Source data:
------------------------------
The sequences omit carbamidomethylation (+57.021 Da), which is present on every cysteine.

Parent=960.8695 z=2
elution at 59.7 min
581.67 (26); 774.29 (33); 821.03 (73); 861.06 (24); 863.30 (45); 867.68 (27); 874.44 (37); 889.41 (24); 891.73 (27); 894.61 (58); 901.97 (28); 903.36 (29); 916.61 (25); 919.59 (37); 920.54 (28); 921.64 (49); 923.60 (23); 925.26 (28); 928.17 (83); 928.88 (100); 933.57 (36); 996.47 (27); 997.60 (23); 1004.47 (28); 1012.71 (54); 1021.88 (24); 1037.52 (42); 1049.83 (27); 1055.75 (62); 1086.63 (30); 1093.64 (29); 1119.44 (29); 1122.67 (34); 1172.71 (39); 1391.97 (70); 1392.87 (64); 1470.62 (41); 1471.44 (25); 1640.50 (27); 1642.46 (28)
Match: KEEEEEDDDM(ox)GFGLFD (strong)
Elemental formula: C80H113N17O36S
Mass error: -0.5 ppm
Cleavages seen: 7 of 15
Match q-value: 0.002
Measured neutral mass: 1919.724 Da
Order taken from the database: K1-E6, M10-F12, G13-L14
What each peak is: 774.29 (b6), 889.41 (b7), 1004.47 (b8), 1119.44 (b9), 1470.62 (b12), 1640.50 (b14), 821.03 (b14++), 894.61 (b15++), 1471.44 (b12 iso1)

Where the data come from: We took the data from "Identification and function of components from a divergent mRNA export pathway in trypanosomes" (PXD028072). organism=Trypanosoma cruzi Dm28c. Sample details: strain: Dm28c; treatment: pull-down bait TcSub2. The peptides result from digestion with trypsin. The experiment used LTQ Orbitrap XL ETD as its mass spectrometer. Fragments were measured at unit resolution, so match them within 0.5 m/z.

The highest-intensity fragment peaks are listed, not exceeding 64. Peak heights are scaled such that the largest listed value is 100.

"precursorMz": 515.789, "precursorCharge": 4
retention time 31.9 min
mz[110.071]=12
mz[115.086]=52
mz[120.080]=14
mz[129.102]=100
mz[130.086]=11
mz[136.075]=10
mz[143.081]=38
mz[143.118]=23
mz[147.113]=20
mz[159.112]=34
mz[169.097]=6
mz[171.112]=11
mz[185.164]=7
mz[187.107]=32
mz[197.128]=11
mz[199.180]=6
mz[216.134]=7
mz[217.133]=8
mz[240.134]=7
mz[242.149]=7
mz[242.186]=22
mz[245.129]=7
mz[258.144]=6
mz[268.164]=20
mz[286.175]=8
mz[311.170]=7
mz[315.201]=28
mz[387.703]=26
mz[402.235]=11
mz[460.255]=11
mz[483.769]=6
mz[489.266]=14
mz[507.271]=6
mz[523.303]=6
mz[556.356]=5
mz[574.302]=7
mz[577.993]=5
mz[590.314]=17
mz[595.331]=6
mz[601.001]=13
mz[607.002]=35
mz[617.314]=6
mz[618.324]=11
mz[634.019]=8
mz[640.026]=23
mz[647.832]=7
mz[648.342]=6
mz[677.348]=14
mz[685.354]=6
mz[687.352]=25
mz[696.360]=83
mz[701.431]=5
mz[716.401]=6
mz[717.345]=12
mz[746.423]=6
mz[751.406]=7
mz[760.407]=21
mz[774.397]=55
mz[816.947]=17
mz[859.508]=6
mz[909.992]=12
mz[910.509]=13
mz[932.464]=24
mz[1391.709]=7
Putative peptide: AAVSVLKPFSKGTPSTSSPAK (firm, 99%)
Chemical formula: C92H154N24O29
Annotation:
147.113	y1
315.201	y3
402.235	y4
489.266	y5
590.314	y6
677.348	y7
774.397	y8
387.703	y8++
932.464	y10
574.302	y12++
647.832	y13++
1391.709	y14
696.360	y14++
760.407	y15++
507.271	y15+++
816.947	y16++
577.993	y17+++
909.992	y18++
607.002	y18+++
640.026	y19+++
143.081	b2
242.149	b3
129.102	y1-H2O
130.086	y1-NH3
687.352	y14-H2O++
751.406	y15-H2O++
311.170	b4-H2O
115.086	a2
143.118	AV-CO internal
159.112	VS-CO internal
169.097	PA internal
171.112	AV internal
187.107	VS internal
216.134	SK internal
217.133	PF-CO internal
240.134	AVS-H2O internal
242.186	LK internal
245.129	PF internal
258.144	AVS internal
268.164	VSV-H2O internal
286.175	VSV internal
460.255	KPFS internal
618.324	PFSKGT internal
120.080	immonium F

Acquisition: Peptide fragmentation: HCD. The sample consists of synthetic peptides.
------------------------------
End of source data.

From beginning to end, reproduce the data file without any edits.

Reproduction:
The sequences omit carbamidomethylation (+57.021 Da), which is present on every cysteine.

Parent=960.8695 z=2
elution at 59.7 min
581.67 (26); 774.29 (33); 821.03 (73); 861.06 (24); 863.30 (45); 867.68 (27); 874.44 (37); 889.41 (24); 891.73 (27); 894.61 (58); 901.97 (28); 903.36 (29); 916.61 (25); 919.59 (37); 920.54 (28); 921.64 (49); 923.60 (23); 925.26 (28); 928.17 (83); 928.88 (100); 933.57 (36); 996.47 (27); 997.60 (23); 1004.47 (28); 1012.71 (54); 1021.88 (24); 1037.52 (42); 1049.83 (27); 1055.75 (62); 1086.63 (30); 1093.64 (29); 1119.44 (29); 1122.67 (34); 1172.71 (39); 1391.97 (70); 1392.87 (64); 1470.62 (41); 1471.44 (25); 1640.50 (27); 1642.46 (28)
Match: KEEEEEDDDM(ox)GFGLFD (strong)
Elemental formula: C80H113N17O36S
Mass error: -0.5 ppm
Cleavages seen: 7 of 15
Match q-value: 0.002
Measured neutral mass: 1919.724 Da
Order taken from the database: K1-E6, M10-F12, G13-L14
What each peak is: 774.29 (b6), 889.41 (b7), 1004.47 (b8), 1119.44 (b9), 1470.62 (b12), 1640.50 (b14), 821.03 (b14++), 894.61 (b15++), 1471.44 (b12 iso1)

Where the data come from: We took the data from "Identification and function of components from a divergent mRNA export pathway in trypanosomes" (PXD028072). organism=Trypanosoma cruzi Dm28c. Sample details: strain: Dm28c; treatment: pull-down bait TcSub2. The peptides result from digestion with trypsin. The experiment used LTQ Orbitrap XL ETD as its mass spectrometer. Fragments were measured at unit resolution, so match them within 0.5 m/z.

The highest-intensity fragment peaks are listed, not exceeding 64. Peak heights are scaled such that the largest listed value is 100.

"precursorMz": 515.789, "precursorCharge": 4
retention time 31.9 min
mz[110.071]=12
mz[115.086]=52
mz[120.080]=14
mz[129.102]=100
mz[130.086]=11
mz[136.075]=10
mz[143.081]=38
mz[143.118]=23
mz[147.113]=20
mz[159.112]=34
mz[169.097]=6
mz[171.112]=11
mz[185.164]=7
mz[187.107]=32
mz[197.128]=11
mz[199.180]=6
mz[216.134]=7
mz[217.133]=8
mz[240.134]=7
mz[242.149]=7
mz[242.186]=22
mz[245.129]=7
mz[258.144]=6
mz[268.164]=20
mz[286.175]=8
mz[311.170]=7
mz[315.201]=28
mz[387.703]=26
mz[402.235]=11
mz[460.255]=11
mz[483.769]=6
mz[489.266]=14
mz[507.271]=6
mz[523.303]=6
mz[556.356]=5
mz[574.302]=7
mz[577.993]=5
mz[590.314]=17
mz[595.331]=6
mz[601.001]=13
mz[607.002]=35
mz[617.314]=6
mz[618.324]=11
mz[634.019]=8
mz[640.026]=23
mz[647.832]=7
mz[648.342]=6
mz[677.348]=14
mz[685.354]=6
mz[687.352]=25
mz[696.360]=83
mz[701.431]=5
mz[716.401]=6
mz[717.345]=12
mz[746.423]=6
mz[751.406]=7
mz[760.407]=21
mz[774.397]=55
mz[816.947]=17
mz[859.508]=6
mz[909.992]=12
mz[910.509]=13
mz[932.464]=24
mz[1391.709]=7
Putative peptide: AAVSVLKPFSKGTPSTSSPAK (firm, 99%)
Chemical formula: C92H154N24O29
Annotation:
147.113	y1
315.201	y3
402.235	y4
489.266	y5
590.314	y6
677.348	y7
774.397	y8
387.703	y8++
932.464	y10
574.302	y12++
647.832	y13++
1391.709	y14
696.360	y14++
760.407	y15++
507.271	y15+++
816.947	y16++
577.993	y17+++
909.992	y18++
607.002	y18+++
640.026	y19+++
143.081	b2
242.149	b3
129.102	y1-H2O
130.086	y1-NH3
687.352	y14-H2O++
751.406	y15-H2O++
311.170	b4-H2O
115.086	a2
143.118	AV-CO internal
159.112	VS-CO internal
169.097	PA internal
171.112	AV internal
187.107	VS internal
216.134	SK internal
217.133	PF-CO internal
240.134	AVS-H2O internal
242.186	LK internal
245.129	PF internal
258.144	AVS internal
268.164	VSV-H2O internal
286.175	VSV internal
460.255	KPFS internal
618.324	PFSKGT internal
120.080	immonium F

Acquisition: Peptide fragmentation: HCD. The sample consists of synthetic peptides.